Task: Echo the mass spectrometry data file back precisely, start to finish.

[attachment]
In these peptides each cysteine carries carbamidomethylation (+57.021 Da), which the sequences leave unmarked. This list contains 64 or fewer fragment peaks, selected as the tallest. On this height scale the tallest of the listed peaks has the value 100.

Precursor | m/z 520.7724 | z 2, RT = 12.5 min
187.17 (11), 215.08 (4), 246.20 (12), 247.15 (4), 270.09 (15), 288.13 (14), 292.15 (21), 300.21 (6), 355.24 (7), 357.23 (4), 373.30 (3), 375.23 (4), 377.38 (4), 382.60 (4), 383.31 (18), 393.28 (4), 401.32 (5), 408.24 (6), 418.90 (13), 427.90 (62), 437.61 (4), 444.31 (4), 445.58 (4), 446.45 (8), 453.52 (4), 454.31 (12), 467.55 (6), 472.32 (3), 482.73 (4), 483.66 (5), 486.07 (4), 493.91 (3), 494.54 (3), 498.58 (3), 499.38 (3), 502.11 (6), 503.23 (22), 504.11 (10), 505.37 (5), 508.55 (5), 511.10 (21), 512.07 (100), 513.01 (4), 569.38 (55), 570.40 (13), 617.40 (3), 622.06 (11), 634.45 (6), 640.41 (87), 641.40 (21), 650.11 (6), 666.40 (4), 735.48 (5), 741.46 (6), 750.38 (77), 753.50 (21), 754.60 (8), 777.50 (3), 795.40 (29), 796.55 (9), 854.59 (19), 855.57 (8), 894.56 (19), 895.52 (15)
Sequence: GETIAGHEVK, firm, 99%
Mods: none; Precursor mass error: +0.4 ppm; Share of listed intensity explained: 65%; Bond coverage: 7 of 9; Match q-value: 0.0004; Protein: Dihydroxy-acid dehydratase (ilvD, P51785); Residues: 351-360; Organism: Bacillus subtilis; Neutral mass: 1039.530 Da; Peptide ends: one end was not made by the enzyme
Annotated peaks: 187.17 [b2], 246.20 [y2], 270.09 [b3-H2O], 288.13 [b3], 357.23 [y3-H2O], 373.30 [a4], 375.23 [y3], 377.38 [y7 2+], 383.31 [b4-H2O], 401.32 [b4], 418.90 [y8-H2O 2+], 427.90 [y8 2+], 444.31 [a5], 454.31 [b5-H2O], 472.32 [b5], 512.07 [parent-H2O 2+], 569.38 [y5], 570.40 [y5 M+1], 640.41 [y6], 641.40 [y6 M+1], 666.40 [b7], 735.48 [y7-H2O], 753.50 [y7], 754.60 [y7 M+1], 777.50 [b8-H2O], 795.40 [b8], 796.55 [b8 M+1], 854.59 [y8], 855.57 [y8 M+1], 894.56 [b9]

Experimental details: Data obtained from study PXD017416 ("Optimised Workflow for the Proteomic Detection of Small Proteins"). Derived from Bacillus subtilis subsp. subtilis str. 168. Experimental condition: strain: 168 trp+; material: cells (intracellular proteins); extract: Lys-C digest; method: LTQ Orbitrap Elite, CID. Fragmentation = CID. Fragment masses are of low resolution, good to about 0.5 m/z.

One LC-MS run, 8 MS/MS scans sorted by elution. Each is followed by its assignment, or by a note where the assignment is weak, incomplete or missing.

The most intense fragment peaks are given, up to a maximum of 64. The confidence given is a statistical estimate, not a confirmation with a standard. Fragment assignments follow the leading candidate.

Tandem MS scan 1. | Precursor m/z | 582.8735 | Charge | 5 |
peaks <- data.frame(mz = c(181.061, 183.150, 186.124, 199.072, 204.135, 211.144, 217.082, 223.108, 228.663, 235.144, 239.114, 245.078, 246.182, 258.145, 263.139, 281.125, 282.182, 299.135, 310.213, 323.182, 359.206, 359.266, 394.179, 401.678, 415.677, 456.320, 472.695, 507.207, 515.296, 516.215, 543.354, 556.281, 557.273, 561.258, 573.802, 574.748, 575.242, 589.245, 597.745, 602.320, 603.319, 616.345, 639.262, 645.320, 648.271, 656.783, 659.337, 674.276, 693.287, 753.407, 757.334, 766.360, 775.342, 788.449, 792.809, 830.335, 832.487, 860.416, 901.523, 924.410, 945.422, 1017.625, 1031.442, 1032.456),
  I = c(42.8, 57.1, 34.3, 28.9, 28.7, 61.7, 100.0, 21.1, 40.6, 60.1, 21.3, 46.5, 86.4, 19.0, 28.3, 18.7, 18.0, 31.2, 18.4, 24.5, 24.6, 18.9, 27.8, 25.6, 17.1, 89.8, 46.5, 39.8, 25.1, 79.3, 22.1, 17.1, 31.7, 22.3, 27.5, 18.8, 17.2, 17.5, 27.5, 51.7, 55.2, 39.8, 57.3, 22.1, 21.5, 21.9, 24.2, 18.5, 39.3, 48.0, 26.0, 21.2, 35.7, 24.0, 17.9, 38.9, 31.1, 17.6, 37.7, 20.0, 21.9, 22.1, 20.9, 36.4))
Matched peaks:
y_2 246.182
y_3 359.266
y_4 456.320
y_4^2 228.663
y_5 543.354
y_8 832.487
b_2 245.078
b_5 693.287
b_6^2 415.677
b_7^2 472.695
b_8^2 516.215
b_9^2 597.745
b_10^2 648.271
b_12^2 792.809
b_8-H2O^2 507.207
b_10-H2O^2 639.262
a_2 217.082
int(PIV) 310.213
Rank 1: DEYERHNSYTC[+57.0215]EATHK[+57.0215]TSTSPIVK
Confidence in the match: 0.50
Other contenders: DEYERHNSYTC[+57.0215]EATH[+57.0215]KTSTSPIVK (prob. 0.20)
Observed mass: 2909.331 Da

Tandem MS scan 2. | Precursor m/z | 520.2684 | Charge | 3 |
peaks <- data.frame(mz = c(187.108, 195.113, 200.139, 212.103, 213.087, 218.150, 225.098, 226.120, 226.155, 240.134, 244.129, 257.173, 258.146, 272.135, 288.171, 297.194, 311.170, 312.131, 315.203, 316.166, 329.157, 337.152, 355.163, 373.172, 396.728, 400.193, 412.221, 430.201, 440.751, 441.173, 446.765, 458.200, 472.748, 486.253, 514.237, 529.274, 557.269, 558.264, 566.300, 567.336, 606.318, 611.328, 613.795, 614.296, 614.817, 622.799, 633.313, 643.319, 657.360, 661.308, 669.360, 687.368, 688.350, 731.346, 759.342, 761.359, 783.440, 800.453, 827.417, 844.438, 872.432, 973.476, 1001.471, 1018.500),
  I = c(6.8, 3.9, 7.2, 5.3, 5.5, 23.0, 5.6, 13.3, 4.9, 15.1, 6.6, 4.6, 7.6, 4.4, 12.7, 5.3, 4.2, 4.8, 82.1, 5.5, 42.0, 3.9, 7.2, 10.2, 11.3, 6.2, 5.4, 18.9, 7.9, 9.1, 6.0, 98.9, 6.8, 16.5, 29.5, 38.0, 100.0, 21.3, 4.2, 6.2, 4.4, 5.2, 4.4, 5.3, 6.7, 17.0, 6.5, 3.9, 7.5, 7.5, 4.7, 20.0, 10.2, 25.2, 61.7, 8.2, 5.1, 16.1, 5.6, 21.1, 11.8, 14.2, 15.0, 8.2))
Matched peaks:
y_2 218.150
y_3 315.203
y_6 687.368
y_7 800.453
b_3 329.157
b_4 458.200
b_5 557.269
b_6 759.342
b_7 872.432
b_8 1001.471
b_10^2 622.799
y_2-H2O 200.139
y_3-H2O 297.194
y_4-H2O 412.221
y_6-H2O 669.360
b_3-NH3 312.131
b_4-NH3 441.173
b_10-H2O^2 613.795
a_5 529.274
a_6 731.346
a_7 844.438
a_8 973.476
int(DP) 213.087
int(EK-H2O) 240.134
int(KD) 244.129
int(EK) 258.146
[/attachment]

In these peptides each cysteine carries carbamidomethylation (+57.021 Da), which the sequences leave unmarked. This list contains 64 or fewer fragment peaks, selected as the tallest. On this height scale the tallest of the listed peaks has the value 100.

Precursor | m/z 520.7724 | z 2, RT = 12.5 min
187.17 (11), 215.08 (4), 246.20 (12), 247.15 (4), 270.09 (15), 288.13 (14), 292.15 (21), 300.21 (6), 355.24 (7), 357.23 (4), 373.30 (3), 375.23 (4), 377.38 (4), 382.60 (4), 383.31 (18), 393.28 (4), 401.32 (5), 408.24 (6), 418.90 (13), 427.90 (62), 437.61 (4), 444.31 (4), 445.58 (4), 446.45 (8), 453.52 (4), 454.31 (12), 467.55 (6), 472.32 (3), 482.73 (4), 483.66 (5), 486.07 (4), 493.91 (3), 494.54 (3), 498.58 (3), 499.38 (3), 502.11 (6), 503.23 (22), 504.11 (10), 505.37 (5), 508.55 (5), 511.10 (21), 512.07 (100), 513.01 (4), 569.38 (55), 570.40 (13), 617.40 (3), 622.06 (11), 634.45 (6), 640.41 (87), 641.40 (21), 650.11 (6), 666.40 (4), 735.48 (5), 741.46 (6), 750.38 (77), 753.50 (21), 754.60 (8), 777.50 (3), 795.40 (29), 796.55 (9), 854.59 (19), 855.57 (8), 894.56 (19), 895.52 (15)
Sequence: GETIAGHEVK, firm, 99%
Mods: none; Precursor mass error: +0.4 ppm; Share of listed intensity explained: 65%; Bond coverage: 7 of 9; Match q-value: 0.0004; Protein: Dihydroxy-acid dehydratase (ilvD, P51785); Residues: 351-360; Organism: Bacillus subtilis; Neutral mass: 1039.530 Da; Peptide ends: one end was not made by the enzyme
Annotated peaks: 187.17 [b2], 246.20 [y2], 270.09 [b3-H2O], 288.13 [b3], 357.23 [y3-H2O], 373.30 [a4], 375.23 [y3], 377.38 [y7 2+], 383.31 [b4-H2O], 401.32 [b4], 418.90 [y8-H2O 2+], 427.90 [y8 2+], 444.31 [a5], 454.31 [b5-H2O], 472.32 [b5], 512.07 [parent-H2O 2+], 569.38 [y5], 570.40 [y5 M+1], 640.41 [y6], 641.40 [y6 M+1], 666.40 [b7], 735.48 [y7-H2O], 753.50 [y7], 754.60 [y7 M+1], 777.50 [b8-H2O], 795.40 [b8], 796.55 [b8 M+1], 854.59 [y8], 855.57 [y8 M+1], 894.56 [b9]

Experimental details: Data obtained from study PXD017416 ("Optimised Workflow for the Proteomic Detection of Small Proteins"). Derived from Bacillus subtilis subsp. subtilis str. 168. Experimental condition: strain: 168 trp+; material: cells (intracellular proteins); extract: Lys-C digest; method: LTQ Orbitrap Elite, CID. Fragmentation = CID. Fragment masses are of low resolution, good to about 0.5 m/z.

One LC-MS run, 8 MS/MS scans sorted by elution. Each is followed by its assignment, or by a note where the assignment is weak, incomplete or missing.

The most intense fragment peaks are given, up to a maximum of 64. The confidence given is a statistical estimate, not a confirmation with a standard. Fragment assignments follow the leading candidate.

Tandem MS scan 1. | Precursor m/z | 582.8735 | Charge | 5 |
peaks <- data.frame(mz = c(181.061, 183.150, 186.124, 199.072, 204.135, 211.144, 217.082, 223.108, 228.663, 235.144, 239.114, 245.078, 246.182, 258.145, 263.139, 281.125, 282.182, 299.135, 310.213, 323.182, 359.206, 359.266, 394.179, 401.678, 415.677, 456.320, 472.695, 507.207, 515.296, 516.215, 543.354, 556.281, 557.273, 561.258, 573.802, 574.748, 575.242, 589.245, 597.745, 602.320, 603.319, 616.345, 639.262, 645.320, 648.271, 656.783, 659.337, 674.276, 693.287, 753.407, 757.334, 766.360, 775.342, 788.449, 792.809, 830.335, 832.487, 860.416, 901.523, 924.410, 945.422, 1017.625, 1031.442, 1032.456),
  I = c(42.8, 57.1, 34.3, 28.9, 28.7, 61.7, 100.0, 21.1, 40.6, 60.1, 21.3, 46.5, 86.4, 19.0, 28.3, 18.7, 18.0, 31.2, 18.4, 24.5, 24.6, 18.9, 27.8, 25.6, 17.1, 89.8, 46.5, 39.8, 25.1, 79.3, 22.1, 17.1, 31.7, 22.3, 27.5, 18.8, 17.2, 17.5, 27.5, 51.7, 55.2, 39.8, 57.3, 22.1, 21.5, 21.9, 24.2, 18.5, 39.3, 48.0, 26.0, 21.2, 35.7, 24.0, 17.9, 38.9, 31.1, 17.6, 37.7, 20.0, 21.9, 22.1, 20.9, 36.4))
Matched peaks:
y_2 246.182
y_3 359.266
y_4 456.320
y_4^2 228.663
y_5 543.354
y_8 832.487
b_2 245.078
b_5 693.287
b_6^2 415.677
b_7^2 472.695
b_8^2 516.215
b_9^2 597.745
b_10^2 648.271
b_12^2 792.809
b_8-H2O^2 507.207
b_10-H2O^2 639.262
a_2 217.082
int(PIV) 310.213
Rank 1: DEYERHNSYTC[+57.0215]EATHK[+57.0215]TSTSPIVK
Confidence in the match: 0.50
Other contenders: DEYERHNSYTC[+57.0215]EATH[+57.0215]KTSTSPIVK (prob. 0.20)
Observed mass: 2909.331 Da

Tandem MS scan 2. | Precursor m/z | 520.2684 | Charge | 3 |
peaks <- data.frame(mz = c(187.108, 195.113, 200.139, 212.103, 213.087, 218.150, 225.098, 226.120, 226.155, 240.134, 244.129, 257.173, 258.146, 272.135, 288.171, 297.194, 311.170, 312.131, 315.203, 316.166, 329.157, 337.152, 355.163, 373.172, 396.728, 400.193, 412.221, 430.201, 440.751, 441.173, 446.765, 458.200, 472.748, 486.253, 514.237, 529.274, 557.269, 558.264, 566.300, 567.336, 606.318, 611.328, 613.795, 614.296, 614.817, 622.799, 633.313, 643.319, 657.360, 661.308, 669.360, 687.368, 688.350, 731.346, 759.342, 761.359, 783.440, 800.453, 827.417, 844.438, 872.432, 973.476, 1001.471, 1018.500),
  I = c(6.8, 3.9, 7.2, 5.3, 5.5, 23.0, 5.6, 13.3, 4.9, 15.1, 6.6, 4.6, 7.6, 4.4, 12.7, 5.3, 4.2, 4.8, 82.1, 5.5, 42.0, 3.9, 7.2, 10.2, 11.3, 6.2, 5.4, 18.9, 7.9, 9.1, 6.0, 98.9, 6.8, 16.5, 29.5, 38.0, 100.0, 21.3, 4.2, 6.2, 4.4, 5.2, 4.4, 5.3, 6.7, 17.0, 6.5, 3.9, 7.5, 7.5, 4.7, 20.0, 10.2, 25.2, 61.7, 8.2, 5.1, 16.1, 5.6, 21.1, 11.8, 14.2, 15.0, 8.2))
Matched peaks:
y_2 218.150
y_3 315.203
y_6 687.368
y_7 800.453
b_3 329.157
b_4 458.200
b_5 557.269
b_6 759.342
b_7 872.432
b_8 1001.471
b_10^2 622.799
y_2-H2O 200.139
y_3-H2O 297.194
y_4-H2O 412.221
y_6-H2O 669.360
b_3-NH3 312.131
b_4-NH3 441.173
b_10-H2O^2 613.795
a_5 529.274
a_6 731.346
a_7 844.438
a_8 973.476
int(DP) 213.087
int(EK-H2O) 240.134
int(KD) 244.129
int(EK) 258.146